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Results: 5

1.

Panic

Sudden extreme anxiety or fear that may cause irrational thoughts or actions. Panic may include rapid heart rate, flushing (a hot, red face), sweating, and trouble breathing. [from NCI]

MedGen UID:
45300
Concept ID:
C0030318
Finding
2.

Cholecystokinin

Hormone secreted by upper intestinal mucosa on contact with gastric contents, cholecystokini; stimulates contraction of the gallbladder. Also, a neurotransmitter. [from PSY]

MedGen UID:
40260
Concept ID:
C0008328
Pharmacologic Substance
3.

Panic disorder

Panic disorder is a type of anxiety disorder. It causes panic attacks, which are sudden feelings of terror when there is no real danger. You may feel as if you are losing control. You may also have physical symptoms, such as: -Fast heartbeat. -Chest or stomach pain. -Breathing difficulty. -Weakness or dizziness. -Sweating. -Feeling hot or a cold chill. -Tingly or numb hands. Panic attacks can happen anytime, anywhere, and without warning. You may live in fear of another attack and may avoid places where you have had an attack. For some people, fear takes over their lives and they cannot leave their homes. Panic disorder is more common in women than men. It usually starts when people are young adults. Sometimes it starts when a person is under a lot of stress. Most people get better with treatment. Therapy can show you how to recognize and change your thinking patterns before they lead to panic. Medicines can also help. NIH: National Institute of Mental Health.  [from MedlinePlus]

MedGen UID:
14588
Concept ID:
C0030319
Mental or Behavioral Dysfunction
4.

Panic disorder 1

The DSM-IV (American Psychiatric Association, 1994) defines panic disorder as the spontaneous, unexpected occurrence of panic attacks followed by persistent concern, worry, and anxiety about having additional panic attacks. Panic attacks are defined as a discrete period of intense fear or discomfort in which at least 4 of 13 symptom criteria are met that develop abruptly and reach a peak within 10 minutes. Some of these criteria include cardiac palpitations, sweating, feelings of choking, fear of losing control, and fear of dying. Panic disorder is divided into panic disorder with or without accompanying agoraphobia. However, agoraphobia can also occur without panic disorder, and panic attacks can occur in the absence of panic disorder. Comorbidity with depressive and addictive disorders is frequent. Barlow et al. (1994) and Smoller and Tsuang (1998) noted that because the diagnostic criteria remain purely clinical, the nosology of anxiety disorders, such as panic disorder, is controversial and evolving. Therefore, it is difficult to do genetic studies because of the difficulty in delineating overlapping phenotypes within the broader context of anxiety disorders. For example, there may be overlap of panic with specific phobias, variable expressivity of panic and anxiety or depression, or phenocopies within a family. The terms 'anxiety neurosis' and 'phobic neurosis' were used in the past (before the DSM-III in 1980) to encompass all of these disorders. Smoller and Tsuang (1998) suggested that dimensional personality traits, such as shyness, behavioral inhibition, and neuroticism (see 607834), could be used to define an anxiety phenotype. Schumacher et al. (2011) provided a review of the genetics of panic disorder. They noted that there is high (80%) comorbidity with other psychiatric disorders, including agoraphobia, mood disorders, substance abuse, and other anxiety disorders. Associated personality traits include anxiety sensitivity, behavioral inhibition, neuroticism, and harm avoidance. Women are more susceptible to development of the disorder, which has an average age of onset at 23.6 years. Genetic Heterogeneity of Susceptibility to Panic Disorder See also PAND2 (607853), which has been mapped to chromosome 9, and PAND3 (609985), which has been mapped to chromosome 4. [from OMIM]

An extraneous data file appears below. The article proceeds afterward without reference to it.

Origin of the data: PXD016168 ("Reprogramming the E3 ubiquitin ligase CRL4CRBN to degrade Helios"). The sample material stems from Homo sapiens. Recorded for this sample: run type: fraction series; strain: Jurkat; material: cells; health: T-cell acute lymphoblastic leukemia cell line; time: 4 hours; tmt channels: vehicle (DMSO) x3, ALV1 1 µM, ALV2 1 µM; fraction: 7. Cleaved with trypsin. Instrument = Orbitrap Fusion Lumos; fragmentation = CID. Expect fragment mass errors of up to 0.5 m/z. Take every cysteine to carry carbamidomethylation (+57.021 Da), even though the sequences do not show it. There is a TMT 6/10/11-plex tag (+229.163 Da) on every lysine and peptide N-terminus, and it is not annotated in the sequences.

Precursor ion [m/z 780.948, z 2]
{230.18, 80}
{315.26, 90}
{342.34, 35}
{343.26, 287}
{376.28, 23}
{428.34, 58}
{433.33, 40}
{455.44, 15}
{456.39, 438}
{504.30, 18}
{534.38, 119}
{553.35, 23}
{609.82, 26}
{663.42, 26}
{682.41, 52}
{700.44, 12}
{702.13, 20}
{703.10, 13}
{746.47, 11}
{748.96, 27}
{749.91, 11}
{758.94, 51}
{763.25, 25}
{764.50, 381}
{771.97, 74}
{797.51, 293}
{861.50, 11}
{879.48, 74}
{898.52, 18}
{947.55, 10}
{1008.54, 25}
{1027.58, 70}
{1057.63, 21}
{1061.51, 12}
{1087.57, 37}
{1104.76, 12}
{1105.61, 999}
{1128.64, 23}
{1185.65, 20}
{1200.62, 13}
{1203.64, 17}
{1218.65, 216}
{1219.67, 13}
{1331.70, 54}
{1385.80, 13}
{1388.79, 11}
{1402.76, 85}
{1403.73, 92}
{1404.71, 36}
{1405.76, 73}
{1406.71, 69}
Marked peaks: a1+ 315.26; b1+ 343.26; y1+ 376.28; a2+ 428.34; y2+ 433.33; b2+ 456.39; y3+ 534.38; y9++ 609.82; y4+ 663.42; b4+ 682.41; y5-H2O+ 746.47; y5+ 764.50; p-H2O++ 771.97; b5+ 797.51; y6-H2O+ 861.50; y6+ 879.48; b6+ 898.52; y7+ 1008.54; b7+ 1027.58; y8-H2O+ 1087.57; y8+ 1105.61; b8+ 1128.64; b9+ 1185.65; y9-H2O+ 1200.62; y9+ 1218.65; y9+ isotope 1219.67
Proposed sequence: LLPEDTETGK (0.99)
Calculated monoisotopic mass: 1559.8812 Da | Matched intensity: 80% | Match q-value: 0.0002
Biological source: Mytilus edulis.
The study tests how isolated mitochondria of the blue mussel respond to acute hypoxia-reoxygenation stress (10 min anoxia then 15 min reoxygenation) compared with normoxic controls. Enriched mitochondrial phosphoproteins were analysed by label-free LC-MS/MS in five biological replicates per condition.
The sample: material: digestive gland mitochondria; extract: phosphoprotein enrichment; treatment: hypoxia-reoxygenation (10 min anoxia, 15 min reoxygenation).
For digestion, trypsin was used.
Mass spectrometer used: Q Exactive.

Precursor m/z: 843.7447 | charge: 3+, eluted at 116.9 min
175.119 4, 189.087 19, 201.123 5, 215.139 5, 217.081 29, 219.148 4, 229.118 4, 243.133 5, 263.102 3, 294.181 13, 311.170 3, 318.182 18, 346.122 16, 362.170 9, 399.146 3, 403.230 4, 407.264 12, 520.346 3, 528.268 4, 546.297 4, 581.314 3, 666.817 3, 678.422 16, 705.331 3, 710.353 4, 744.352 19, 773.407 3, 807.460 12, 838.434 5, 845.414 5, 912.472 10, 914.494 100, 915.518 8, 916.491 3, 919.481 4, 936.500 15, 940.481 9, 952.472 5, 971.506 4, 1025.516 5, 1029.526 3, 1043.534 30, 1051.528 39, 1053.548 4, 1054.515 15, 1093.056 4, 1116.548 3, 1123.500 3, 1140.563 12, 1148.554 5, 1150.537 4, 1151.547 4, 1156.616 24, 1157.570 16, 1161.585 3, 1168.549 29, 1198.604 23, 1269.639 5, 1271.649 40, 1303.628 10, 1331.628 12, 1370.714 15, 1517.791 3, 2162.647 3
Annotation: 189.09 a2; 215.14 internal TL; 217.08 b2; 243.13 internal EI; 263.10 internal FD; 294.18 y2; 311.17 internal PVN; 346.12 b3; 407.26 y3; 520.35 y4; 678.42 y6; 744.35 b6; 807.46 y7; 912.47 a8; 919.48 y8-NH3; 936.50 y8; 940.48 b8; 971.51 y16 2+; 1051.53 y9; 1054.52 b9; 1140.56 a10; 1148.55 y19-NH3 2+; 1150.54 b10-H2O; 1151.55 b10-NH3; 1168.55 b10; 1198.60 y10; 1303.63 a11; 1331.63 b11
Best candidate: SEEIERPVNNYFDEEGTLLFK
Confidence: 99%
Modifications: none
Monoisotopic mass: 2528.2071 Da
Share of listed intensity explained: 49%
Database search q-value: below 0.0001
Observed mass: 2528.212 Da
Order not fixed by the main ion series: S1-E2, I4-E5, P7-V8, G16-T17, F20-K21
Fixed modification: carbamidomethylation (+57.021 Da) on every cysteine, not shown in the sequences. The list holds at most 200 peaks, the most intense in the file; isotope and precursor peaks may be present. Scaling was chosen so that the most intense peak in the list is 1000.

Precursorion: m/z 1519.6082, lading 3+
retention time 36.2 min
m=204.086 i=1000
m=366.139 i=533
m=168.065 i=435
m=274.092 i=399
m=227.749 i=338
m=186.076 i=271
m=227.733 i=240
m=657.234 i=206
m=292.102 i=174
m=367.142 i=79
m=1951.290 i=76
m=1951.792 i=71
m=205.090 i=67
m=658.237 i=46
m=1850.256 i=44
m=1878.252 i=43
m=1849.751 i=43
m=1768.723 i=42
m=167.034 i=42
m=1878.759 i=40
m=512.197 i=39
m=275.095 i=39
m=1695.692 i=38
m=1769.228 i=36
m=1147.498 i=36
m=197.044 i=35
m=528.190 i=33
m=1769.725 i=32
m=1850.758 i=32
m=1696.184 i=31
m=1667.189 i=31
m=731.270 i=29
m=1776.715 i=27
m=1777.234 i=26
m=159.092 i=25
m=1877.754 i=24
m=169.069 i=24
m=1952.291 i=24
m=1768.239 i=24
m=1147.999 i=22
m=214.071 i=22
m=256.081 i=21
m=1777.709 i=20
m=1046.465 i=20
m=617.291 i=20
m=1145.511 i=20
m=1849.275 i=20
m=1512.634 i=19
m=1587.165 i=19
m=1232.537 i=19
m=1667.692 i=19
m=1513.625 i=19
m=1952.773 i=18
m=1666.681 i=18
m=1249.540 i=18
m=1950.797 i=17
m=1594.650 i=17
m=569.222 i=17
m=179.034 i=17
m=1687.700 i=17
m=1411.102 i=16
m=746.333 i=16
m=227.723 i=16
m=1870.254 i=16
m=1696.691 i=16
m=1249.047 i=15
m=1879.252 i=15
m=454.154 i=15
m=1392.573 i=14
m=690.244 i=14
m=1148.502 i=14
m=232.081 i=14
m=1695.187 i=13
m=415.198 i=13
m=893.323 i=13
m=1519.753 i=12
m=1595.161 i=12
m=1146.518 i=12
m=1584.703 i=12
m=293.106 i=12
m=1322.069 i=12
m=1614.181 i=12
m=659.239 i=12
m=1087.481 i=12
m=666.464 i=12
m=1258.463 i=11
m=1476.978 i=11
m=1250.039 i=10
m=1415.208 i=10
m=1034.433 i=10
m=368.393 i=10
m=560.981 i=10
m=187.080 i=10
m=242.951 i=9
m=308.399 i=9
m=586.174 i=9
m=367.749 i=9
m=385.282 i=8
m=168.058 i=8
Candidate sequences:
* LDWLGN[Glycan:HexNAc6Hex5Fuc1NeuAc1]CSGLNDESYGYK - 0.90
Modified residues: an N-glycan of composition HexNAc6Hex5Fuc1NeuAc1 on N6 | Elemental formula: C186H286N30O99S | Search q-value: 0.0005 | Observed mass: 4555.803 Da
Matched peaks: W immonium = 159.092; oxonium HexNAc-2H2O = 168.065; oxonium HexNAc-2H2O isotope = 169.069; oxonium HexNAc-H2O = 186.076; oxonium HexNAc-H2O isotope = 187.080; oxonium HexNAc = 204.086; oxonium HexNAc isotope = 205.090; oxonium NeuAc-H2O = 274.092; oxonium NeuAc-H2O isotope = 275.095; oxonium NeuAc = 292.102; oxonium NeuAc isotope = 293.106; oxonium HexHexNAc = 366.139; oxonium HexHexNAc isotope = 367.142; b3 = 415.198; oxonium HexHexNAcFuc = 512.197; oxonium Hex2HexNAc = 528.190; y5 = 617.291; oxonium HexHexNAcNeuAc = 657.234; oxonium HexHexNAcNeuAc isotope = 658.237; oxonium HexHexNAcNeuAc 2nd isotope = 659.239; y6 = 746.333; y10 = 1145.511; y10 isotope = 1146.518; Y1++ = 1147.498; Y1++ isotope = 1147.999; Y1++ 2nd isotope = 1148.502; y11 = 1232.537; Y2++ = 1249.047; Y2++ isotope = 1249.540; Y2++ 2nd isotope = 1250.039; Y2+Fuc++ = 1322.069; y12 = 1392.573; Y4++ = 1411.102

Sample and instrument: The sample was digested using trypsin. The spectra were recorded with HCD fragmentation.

MedGen UID:
401493
Concept ID:
C1868649
Disease or Syndrome
5.

Tetragastrin

L-Tryptophyl-L-methionyl-L-aspartyl-L-phenylalaninamide. The C-terminal tetrapeptide of gastrin. It is the smallest peptide fragment of gastrin which has the same physiological and pharmacological activity as gastrin. [from MeSH]

MedGen UID:
11751
Concept ID:
C0039659
Pharmacologic Substance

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